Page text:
2) Pass? …TRUSTING Partner 100% to come in with good playing shape irrespective of HCP. If it’s passed out, NS can be set three tricks at 1NT or two of either Minor.
3) Something else?

Bill CubleyFebruary 26th, 2017 at 6:47 pm

Excellent reply to the Abbot [I thought he was English ;-)] about the best methods are the methods we know and understand. Lots of gadget players don’t comprehend that NO system handles all hands well. Odd-even signalers hate getting spots of 8-6-2 and 7-5-3 and cannot signal properly in their methods. I try to keep an open mind.

The wife says I can play some regionals since I am wanting to get that last rank advancement for the good news this year.

Bobby WolffFebruary 26th, 2017 at 6:47 pm

Hi Patrick,

Your question deserves an answer, but that answer depends on the experience and good or not so, valuations of one’s partner. With only an isolated king I would usually not raise to 3NT, but if I also held a queen somewhere I would, that is, with a partner who knew what he or she is doing.

Usually be aggressive, but not so much with only one key card. With kings queens and jacks they are potentially good for NT, but aces are suit cards since distribution is so much more important while playing in a suit, partly caused by the guaranteed entry provided by an ace, rather than a lesser card.

Finally, if because of a long strong suit the big hand should almost always gamble 3NT instead of inviting with only 2 when looking at a sure 8 tricks. Otherwise and not to do so, shows a certain anal quality which usually is a minus in the high-level bridge world. IOW, results are the goal, not winning the post-mortem.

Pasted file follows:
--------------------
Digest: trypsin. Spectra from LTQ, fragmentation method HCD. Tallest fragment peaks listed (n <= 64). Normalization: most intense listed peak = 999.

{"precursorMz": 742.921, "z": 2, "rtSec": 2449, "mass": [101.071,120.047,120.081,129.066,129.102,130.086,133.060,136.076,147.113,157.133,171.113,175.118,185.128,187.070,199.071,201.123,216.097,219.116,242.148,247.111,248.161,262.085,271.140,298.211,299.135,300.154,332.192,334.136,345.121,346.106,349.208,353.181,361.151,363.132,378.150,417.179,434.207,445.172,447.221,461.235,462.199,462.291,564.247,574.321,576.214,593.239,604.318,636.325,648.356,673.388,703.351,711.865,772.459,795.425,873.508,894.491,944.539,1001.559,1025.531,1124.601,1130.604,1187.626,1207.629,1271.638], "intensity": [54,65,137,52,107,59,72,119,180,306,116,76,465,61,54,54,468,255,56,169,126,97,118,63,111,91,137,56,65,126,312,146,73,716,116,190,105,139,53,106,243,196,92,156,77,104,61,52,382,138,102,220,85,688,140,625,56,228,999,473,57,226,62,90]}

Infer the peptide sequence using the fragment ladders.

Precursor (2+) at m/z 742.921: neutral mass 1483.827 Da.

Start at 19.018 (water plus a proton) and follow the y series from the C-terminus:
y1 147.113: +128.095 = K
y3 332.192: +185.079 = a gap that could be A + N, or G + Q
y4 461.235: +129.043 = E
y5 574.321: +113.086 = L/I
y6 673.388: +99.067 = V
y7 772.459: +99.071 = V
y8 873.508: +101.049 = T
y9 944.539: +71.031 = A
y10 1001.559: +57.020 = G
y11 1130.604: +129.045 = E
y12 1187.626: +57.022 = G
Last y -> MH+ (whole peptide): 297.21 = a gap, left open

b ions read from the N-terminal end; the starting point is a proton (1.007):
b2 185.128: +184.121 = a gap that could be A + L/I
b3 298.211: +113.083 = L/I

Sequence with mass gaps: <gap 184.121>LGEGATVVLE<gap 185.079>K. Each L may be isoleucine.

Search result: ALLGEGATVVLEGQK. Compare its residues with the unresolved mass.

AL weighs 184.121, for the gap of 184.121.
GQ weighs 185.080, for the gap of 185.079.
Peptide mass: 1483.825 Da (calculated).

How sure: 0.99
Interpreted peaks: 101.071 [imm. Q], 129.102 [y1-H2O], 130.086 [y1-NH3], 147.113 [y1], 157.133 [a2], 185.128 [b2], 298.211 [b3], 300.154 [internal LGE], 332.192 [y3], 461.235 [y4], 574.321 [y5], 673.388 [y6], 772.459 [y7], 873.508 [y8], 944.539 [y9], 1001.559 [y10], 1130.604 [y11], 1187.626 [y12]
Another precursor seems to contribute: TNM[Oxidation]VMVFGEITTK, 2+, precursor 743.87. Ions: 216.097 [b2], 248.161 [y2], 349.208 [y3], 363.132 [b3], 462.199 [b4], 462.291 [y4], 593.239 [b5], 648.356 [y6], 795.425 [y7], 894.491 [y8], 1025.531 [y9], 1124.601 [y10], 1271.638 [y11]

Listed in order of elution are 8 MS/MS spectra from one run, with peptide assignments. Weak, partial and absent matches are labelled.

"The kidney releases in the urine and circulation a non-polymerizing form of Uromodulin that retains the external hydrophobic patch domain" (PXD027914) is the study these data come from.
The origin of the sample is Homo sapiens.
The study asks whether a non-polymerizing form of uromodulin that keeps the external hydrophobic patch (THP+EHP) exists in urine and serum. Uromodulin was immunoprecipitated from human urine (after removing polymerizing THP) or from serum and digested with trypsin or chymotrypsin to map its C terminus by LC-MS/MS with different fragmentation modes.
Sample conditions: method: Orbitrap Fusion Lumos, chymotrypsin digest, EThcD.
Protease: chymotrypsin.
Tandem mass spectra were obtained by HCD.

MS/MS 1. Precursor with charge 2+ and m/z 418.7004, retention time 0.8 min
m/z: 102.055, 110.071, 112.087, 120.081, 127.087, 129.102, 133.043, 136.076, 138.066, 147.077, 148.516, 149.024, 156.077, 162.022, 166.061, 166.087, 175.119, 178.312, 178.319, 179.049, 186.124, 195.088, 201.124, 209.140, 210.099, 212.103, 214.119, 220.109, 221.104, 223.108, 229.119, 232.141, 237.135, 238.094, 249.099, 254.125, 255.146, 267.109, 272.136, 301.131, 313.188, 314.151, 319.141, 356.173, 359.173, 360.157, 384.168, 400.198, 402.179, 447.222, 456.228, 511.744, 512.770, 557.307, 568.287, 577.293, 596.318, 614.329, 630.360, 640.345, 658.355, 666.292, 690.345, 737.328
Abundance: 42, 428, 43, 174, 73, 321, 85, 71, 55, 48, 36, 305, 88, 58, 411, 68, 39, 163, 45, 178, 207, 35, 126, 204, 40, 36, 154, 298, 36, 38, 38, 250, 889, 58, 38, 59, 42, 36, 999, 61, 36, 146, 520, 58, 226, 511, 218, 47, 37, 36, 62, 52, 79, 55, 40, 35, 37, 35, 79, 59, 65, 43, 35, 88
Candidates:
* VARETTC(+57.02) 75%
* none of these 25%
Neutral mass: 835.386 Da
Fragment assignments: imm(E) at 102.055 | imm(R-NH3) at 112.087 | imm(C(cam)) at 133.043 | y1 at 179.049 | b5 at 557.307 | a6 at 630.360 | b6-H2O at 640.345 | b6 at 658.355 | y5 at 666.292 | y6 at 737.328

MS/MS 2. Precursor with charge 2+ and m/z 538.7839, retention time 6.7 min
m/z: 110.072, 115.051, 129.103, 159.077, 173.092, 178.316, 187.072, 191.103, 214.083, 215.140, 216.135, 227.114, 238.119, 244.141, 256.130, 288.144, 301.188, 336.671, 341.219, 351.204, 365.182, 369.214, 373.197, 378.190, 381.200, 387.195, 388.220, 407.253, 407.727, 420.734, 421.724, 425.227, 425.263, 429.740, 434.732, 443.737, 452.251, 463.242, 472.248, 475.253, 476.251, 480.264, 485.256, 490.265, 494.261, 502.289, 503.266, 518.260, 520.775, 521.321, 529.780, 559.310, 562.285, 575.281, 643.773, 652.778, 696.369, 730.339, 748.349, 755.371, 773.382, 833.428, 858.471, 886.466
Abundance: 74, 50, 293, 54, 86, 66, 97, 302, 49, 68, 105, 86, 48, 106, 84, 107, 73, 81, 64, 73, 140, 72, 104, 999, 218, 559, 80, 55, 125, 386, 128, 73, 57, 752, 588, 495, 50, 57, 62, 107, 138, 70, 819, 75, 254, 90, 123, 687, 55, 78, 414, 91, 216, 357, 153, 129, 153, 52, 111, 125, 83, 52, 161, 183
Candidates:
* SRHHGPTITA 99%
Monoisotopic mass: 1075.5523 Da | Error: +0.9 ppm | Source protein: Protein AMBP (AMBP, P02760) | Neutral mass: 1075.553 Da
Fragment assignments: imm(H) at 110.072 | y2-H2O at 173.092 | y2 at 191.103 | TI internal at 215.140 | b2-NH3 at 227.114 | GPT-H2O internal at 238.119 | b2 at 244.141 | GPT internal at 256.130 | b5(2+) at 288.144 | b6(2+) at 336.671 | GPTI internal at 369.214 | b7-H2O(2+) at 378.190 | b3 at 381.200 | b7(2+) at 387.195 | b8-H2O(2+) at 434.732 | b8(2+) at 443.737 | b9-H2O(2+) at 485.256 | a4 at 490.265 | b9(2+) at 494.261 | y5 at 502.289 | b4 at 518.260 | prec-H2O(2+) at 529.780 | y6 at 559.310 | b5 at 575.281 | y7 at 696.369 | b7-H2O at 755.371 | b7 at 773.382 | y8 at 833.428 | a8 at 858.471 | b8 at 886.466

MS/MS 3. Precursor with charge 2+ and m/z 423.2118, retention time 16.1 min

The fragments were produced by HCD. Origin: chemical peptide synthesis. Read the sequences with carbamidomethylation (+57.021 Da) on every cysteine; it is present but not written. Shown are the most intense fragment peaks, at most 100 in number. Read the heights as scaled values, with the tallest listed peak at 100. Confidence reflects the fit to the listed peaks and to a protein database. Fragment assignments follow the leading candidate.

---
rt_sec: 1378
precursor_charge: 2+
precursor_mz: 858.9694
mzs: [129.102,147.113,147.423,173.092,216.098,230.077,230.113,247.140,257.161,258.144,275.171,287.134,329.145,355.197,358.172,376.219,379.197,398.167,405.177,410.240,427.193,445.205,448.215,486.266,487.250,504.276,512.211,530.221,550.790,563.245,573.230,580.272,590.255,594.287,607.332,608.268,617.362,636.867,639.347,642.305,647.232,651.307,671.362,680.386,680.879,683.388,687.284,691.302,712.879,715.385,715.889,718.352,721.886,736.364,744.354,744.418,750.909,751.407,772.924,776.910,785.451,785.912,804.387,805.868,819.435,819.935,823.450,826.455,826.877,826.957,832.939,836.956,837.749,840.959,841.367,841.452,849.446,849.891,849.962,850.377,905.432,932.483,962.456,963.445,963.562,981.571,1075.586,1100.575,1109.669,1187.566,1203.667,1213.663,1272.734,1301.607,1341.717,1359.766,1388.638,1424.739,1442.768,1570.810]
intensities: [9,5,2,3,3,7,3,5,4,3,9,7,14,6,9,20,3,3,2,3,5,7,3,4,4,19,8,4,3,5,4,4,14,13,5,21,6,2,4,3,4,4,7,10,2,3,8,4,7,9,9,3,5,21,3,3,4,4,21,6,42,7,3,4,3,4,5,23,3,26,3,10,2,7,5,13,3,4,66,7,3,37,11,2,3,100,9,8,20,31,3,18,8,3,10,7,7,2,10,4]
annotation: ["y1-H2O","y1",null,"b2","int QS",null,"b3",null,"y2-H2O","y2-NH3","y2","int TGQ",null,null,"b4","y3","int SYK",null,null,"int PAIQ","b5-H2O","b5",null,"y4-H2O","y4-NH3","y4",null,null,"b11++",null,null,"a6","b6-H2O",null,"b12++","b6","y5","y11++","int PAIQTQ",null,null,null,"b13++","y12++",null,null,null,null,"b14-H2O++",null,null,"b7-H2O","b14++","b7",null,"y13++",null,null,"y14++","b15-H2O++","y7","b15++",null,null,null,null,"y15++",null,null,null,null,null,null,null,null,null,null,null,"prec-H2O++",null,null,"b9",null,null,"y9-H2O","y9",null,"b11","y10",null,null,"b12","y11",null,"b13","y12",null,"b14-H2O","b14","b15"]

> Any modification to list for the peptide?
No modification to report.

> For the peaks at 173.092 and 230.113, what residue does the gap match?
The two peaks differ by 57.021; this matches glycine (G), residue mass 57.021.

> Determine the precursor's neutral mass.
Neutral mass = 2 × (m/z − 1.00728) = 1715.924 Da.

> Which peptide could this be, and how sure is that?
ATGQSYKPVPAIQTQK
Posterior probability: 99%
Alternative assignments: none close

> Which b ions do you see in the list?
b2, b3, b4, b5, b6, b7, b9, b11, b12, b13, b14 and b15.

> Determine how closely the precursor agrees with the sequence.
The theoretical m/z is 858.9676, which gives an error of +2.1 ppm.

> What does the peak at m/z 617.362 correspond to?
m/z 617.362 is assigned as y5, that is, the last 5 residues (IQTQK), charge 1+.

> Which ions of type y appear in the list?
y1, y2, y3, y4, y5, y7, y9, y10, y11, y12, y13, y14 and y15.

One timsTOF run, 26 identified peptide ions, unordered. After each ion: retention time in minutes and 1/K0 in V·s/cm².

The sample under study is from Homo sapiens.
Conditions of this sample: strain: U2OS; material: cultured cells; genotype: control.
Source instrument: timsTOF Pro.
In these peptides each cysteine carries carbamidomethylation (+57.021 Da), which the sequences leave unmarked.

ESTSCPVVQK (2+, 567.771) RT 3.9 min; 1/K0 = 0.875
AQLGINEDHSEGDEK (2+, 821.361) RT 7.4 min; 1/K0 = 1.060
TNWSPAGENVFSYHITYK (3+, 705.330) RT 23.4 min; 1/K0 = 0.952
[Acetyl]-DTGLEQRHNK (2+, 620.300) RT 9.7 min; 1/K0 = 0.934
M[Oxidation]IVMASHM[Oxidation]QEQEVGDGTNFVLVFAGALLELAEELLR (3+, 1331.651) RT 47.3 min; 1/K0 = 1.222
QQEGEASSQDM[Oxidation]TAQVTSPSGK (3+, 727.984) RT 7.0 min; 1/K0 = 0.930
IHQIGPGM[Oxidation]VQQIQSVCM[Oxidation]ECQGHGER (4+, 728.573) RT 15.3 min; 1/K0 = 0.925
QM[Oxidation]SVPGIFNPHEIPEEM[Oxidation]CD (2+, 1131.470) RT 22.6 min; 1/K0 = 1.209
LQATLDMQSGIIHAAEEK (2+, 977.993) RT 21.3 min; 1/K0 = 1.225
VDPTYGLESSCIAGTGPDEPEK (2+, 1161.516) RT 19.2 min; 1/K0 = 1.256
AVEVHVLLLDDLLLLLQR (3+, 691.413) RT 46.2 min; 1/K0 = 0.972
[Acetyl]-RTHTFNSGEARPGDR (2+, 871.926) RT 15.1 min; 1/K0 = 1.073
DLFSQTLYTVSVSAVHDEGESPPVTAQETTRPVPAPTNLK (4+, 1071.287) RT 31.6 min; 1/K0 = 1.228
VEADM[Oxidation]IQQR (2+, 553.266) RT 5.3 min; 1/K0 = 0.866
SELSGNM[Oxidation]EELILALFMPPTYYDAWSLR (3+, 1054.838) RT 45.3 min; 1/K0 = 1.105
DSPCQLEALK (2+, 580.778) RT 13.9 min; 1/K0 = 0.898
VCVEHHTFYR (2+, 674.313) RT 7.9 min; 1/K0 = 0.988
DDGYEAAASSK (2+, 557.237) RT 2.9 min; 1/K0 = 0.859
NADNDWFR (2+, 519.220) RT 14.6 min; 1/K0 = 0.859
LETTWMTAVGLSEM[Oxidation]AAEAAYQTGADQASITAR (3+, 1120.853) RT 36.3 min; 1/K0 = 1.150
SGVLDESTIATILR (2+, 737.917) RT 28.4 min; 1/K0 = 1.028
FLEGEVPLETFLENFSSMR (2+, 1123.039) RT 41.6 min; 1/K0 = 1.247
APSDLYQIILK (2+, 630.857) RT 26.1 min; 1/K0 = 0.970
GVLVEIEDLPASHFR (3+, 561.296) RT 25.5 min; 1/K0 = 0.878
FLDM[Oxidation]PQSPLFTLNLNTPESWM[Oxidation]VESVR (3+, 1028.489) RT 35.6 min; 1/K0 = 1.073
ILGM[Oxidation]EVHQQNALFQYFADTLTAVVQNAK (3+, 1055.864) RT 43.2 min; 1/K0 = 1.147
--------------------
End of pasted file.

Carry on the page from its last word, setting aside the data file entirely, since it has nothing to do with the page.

Patrick CheuFebruary 26th, 2017 at 7:46 pm

Hi Bobby,Your thoughts are much appreciated here and my enthusiasm fully restored for the next game.Thanks again.Very Best Regards~Patrick.

Bobby WolffFebruary 26th, 2017 at 8:44 pm

Hi Clarksburg and Bill,

First to Bill, congratulations for conning your adorable wife, but always keep in mind that happiness is usually looking forward to achieving a goal, but once it is done, like sultry Peggy Lee used to sing in her theme song about life, the mournful “Is that all there is?”

Now to Clarksburg and bridge business:

Players who play all sorts of conventions are ones who like spreading tacks in the road to puncture their opponent’s tires. IOW, making it difficult for the opponents like “Strong Pass” advocates used to preach, “more than half the game is making sure the opponents do not play well”.